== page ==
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18 Articles in Volume 11, Issue #9
Pain and Sleep: A Delicate Balance
Management of Insomnia: Considerations For Patients With Chronic Pain
PPM Editorial Board Outlines Management Strategies for Chronic Pain Patients With Insomnia
Attention Deficit Hyperactivity Disorder And Patients With Pain
Dry Needling Offers Relief From Chronic Low Back Pain
Etiology of Chronic Pain and Mental Illness: How To Assess Both
Temporomandibular Disorder: Examining the Cause And Treatments
Highlights From PAINWeek 2011
Is Your Patient Using Heroin?
Medications For Low Back Pain
Nonpharmacologic Treatments for Patients With Sleep Disorders and Pain
Man With Constant, Daily Headache Pain, Photophobia, Phonophobia, and Nausea
Successful Nonoperative Treatment of Persistently Painful Knees Following Total Knee Arthroplasty—A Case Series
Insomnia in Chronic Pain Patients
What Is Going Wrong With Research? Finding the Right Answer
Testing Positive for Marijuana in Urine
Hydrocodone, Carisoprodol, and Alprazolam—A Most Lethal Combination
Pro-inflammatory Diet

Highlights From PAINWeek 2011

Assessment and Risk Management in Chronic Opioid Therapy

A number of posters at this year’s PAINWeek1 examined how physicians can improve assessment and risk management in patients on chronic opioid therapy (COT). Some looked at screening tools, whereas others assessed physician knowledge and comfort regarding prescribing opioids.

In the first poster, Pain Paradox, a continuing medical education (CME) company, examined how much their programs affect physician behavior.2 The company examined the responses of participants both before and after participating in their “learning gallery” at five recent medical meetings (PainWeek [2009 and 2010], American Pain Society [2009 and 2010], and the American Academy of Pain Medicine [2010]).

The CME program consisted of a multimedia “education gallery” followed by faculty-led simulated case scenarios to improve clinician knowledge regarding best practices for risk assessment and management of patients on COT. A total of 428 attendees participated in the education gallery—the vast majority of whom were physicians (50%-52%), followed by nurses (14%-17%) and pharmacists (9%-10%). The activity focused on risk evaluation, including risk factors associated with addiction, urine drug testing (UDT), treatment agreements, legal requirements for prescribing controlled substances, and differential diagnoses related to aberrant behaviors.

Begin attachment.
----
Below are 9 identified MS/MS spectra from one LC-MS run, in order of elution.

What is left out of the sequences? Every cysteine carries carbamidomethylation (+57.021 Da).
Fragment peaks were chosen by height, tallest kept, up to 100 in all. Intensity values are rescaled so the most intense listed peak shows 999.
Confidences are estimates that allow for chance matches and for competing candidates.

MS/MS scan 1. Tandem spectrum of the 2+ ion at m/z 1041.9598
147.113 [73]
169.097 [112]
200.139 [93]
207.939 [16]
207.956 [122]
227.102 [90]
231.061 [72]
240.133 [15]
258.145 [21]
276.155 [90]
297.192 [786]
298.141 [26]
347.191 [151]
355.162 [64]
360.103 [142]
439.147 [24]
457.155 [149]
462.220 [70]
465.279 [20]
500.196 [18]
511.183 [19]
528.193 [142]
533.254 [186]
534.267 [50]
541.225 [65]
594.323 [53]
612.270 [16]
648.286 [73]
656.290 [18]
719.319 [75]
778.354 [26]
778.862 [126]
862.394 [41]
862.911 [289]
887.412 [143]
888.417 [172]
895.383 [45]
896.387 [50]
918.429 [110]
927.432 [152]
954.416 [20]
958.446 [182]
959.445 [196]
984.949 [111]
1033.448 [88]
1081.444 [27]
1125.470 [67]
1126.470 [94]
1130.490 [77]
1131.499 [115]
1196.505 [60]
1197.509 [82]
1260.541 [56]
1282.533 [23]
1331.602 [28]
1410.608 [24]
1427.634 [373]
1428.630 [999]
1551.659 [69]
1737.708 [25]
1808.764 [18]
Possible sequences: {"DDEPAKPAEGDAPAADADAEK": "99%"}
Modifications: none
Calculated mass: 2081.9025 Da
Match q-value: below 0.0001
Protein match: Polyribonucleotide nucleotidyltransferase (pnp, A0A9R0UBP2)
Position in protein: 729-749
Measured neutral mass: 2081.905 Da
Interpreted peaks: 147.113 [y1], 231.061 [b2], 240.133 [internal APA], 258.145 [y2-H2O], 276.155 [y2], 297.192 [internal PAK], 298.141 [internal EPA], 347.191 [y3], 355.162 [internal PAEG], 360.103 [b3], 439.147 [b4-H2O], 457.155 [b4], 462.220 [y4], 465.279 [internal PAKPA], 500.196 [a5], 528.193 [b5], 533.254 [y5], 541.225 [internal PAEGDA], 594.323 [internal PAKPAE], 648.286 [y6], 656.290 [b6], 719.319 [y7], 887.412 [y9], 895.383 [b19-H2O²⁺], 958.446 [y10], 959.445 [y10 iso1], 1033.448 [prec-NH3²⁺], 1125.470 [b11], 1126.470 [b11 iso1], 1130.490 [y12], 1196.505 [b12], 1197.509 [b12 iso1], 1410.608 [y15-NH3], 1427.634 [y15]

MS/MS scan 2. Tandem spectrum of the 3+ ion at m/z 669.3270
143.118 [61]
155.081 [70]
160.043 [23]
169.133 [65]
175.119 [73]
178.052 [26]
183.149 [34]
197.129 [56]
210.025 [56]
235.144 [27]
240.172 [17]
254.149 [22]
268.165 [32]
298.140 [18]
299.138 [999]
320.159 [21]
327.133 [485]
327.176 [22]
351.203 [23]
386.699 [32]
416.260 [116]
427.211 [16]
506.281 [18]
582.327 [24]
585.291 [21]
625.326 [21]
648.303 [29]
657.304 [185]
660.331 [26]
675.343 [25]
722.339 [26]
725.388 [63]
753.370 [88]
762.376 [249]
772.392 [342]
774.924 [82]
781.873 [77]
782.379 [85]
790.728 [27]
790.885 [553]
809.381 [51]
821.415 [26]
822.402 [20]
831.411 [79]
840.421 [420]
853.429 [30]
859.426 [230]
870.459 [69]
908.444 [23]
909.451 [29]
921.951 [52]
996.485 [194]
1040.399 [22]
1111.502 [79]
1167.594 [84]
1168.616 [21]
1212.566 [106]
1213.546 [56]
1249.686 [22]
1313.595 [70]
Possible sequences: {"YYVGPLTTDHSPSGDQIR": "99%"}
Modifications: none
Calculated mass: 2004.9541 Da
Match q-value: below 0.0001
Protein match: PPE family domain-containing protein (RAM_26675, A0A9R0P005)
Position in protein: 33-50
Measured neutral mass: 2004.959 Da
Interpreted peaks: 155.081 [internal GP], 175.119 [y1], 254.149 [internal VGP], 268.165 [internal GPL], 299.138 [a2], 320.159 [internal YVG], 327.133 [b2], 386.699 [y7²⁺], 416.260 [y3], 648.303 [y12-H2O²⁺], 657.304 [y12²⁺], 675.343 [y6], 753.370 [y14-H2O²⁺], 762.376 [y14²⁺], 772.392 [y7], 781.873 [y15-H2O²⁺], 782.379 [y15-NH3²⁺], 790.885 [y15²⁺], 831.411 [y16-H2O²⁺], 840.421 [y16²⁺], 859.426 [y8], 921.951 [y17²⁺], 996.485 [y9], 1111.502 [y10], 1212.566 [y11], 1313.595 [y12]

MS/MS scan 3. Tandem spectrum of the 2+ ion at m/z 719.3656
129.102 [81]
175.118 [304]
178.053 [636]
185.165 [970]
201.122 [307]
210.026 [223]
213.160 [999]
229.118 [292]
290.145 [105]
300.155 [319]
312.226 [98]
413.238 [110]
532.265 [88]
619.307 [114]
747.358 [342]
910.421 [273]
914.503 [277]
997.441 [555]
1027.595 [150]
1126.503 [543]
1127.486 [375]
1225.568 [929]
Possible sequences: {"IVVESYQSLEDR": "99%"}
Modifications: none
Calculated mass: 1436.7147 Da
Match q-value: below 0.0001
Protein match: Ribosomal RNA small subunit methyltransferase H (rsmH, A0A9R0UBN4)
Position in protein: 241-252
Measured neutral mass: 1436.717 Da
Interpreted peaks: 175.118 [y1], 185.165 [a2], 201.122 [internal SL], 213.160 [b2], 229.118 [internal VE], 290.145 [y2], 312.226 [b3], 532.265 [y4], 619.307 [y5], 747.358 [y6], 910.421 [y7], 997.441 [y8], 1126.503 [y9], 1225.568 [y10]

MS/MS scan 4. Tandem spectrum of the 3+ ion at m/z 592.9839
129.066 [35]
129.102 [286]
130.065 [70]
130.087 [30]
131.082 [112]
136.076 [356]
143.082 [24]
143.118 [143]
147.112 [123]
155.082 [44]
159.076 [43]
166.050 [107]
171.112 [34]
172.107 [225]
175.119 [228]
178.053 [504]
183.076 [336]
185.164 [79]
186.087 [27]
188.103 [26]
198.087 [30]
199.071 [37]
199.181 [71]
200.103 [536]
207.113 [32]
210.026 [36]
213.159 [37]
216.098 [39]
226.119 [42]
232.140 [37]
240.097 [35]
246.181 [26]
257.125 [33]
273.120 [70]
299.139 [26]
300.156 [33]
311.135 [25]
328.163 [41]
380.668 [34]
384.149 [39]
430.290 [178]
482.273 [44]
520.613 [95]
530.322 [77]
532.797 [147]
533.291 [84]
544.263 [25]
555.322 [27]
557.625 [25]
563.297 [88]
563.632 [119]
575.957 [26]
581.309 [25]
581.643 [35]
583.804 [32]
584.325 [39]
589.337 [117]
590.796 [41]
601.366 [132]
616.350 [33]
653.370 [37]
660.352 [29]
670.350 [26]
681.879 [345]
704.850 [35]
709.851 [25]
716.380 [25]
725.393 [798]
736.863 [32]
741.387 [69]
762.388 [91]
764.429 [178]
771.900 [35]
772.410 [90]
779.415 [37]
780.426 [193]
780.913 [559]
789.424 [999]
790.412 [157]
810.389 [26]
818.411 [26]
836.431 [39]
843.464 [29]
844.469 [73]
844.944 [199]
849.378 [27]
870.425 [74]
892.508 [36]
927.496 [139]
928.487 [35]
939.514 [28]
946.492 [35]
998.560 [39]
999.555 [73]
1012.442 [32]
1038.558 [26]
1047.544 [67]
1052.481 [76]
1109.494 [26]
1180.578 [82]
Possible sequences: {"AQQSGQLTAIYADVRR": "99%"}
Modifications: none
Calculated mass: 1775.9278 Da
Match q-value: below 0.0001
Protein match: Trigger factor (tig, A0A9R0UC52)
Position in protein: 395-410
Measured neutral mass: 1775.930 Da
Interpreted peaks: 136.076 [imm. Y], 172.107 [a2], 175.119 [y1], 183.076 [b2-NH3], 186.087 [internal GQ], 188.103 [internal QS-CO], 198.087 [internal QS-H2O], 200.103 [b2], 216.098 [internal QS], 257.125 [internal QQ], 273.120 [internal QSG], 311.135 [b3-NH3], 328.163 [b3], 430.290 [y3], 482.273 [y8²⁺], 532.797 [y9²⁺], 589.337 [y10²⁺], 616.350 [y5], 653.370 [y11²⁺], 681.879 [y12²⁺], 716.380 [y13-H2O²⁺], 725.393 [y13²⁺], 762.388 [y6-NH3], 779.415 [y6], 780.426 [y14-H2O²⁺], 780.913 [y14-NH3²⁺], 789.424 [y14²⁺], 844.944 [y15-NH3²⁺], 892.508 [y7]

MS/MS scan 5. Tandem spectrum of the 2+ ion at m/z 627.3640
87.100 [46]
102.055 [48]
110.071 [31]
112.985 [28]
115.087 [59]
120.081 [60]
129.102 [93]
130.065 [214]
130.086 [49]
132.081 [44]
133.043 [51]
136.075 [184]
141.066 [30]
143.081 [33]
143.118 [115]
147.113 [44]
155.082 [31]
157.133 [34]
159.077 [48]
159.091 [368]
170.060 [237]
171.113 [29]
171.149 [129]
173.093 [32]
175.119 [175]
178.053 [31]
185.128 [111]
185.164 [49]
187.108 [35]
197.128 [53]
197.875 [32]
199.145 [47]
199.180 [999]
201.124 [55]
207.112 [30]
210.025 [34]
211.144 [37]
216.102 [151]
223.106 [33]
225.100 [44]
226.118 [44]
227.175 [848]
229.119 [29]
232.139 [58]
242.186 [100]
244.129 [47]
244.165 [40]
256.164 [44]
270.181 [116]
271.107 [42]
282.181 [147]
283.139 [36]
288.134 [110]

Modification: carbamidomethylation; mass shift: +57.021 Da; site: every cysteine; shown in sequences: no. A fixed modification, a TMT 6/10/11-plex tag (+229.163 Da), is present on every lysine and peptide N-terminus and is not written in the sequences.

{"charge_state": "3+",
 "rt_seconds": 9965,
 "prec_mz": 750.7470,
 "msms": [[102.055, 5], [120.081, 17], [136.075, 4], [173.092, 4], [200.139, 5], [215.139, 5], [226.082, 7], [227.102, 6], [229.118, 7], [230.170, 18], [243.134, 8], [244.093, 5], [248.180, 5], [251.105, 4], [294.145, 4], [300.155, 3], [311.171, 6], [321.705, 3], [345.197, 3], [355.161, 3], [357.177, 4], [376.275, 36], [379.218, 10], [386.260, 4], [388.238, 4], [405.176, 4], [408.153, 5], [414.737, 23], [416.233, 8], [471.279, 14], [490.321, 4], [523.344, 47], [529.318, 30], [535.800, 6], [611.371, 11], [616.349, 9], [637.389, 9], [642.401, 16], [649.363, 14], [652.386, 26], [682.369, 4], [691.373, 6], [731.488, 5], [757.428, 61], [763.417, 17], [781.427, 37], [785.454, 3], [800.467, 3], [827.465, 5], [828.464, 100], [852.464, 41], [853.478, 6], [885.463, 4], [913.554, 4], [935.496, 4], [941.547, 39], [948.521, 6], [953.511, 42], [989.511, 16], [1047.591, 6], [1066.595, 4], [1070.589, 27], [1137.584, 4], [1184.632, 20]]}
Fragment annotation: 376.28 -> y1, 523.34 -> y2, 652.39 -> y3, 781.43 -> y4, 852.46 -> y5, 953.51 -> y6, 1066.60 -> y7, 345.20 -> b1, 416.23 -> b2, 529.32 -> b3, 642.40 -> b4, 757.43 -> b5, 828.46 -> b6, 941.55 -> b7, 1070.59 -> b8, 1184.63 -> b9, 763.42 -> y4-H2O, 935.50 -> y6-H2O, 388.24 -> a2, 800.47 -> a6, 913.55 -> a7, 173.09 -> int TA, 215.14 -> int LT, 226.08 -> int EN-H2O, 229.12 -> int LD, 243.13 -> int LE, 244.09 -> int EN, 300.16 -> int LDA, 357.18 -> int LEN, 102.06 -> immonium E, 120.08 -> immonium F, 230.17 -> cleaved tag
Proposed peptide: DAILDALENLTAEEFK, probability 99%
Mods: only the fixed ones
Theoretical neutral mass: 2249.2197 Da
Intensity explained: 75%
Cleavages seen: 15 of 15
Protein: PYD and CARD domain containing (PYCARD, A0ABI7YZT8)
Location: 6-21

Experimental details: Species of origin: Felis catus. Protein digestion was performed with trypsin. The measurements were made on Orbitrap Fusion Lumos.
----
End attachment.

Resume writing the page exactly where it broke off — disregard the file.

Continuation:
The researchers reported that at baseline, a minority (29%) of clinicians correctly recognized that when federal and state regulations differ, the more stringent law applies. After the education gallery, a substantial minority (23%) still failed to recognize the appropriate regulations.

Interpreting UDT also remained problematic. At baseline, 56% of clinicians thought that unexpected UDT results were definitive evidence of diversion—as opposed to a broad differential that includes diversion. Even after education on the complexities of UDT, 32% of participants still interpreted a lack of opioid in UDT as definitive evidence of diversion.

When faced with clinical scenarios of aberrant opioid medication behavior, most participants (more than 90% of 638 clinicians) did not conclude diversion or addiction. They did, however, struggle to differentiate among pseudoaddiction (50%), medication tolerance (60%), and physical dependence (51%).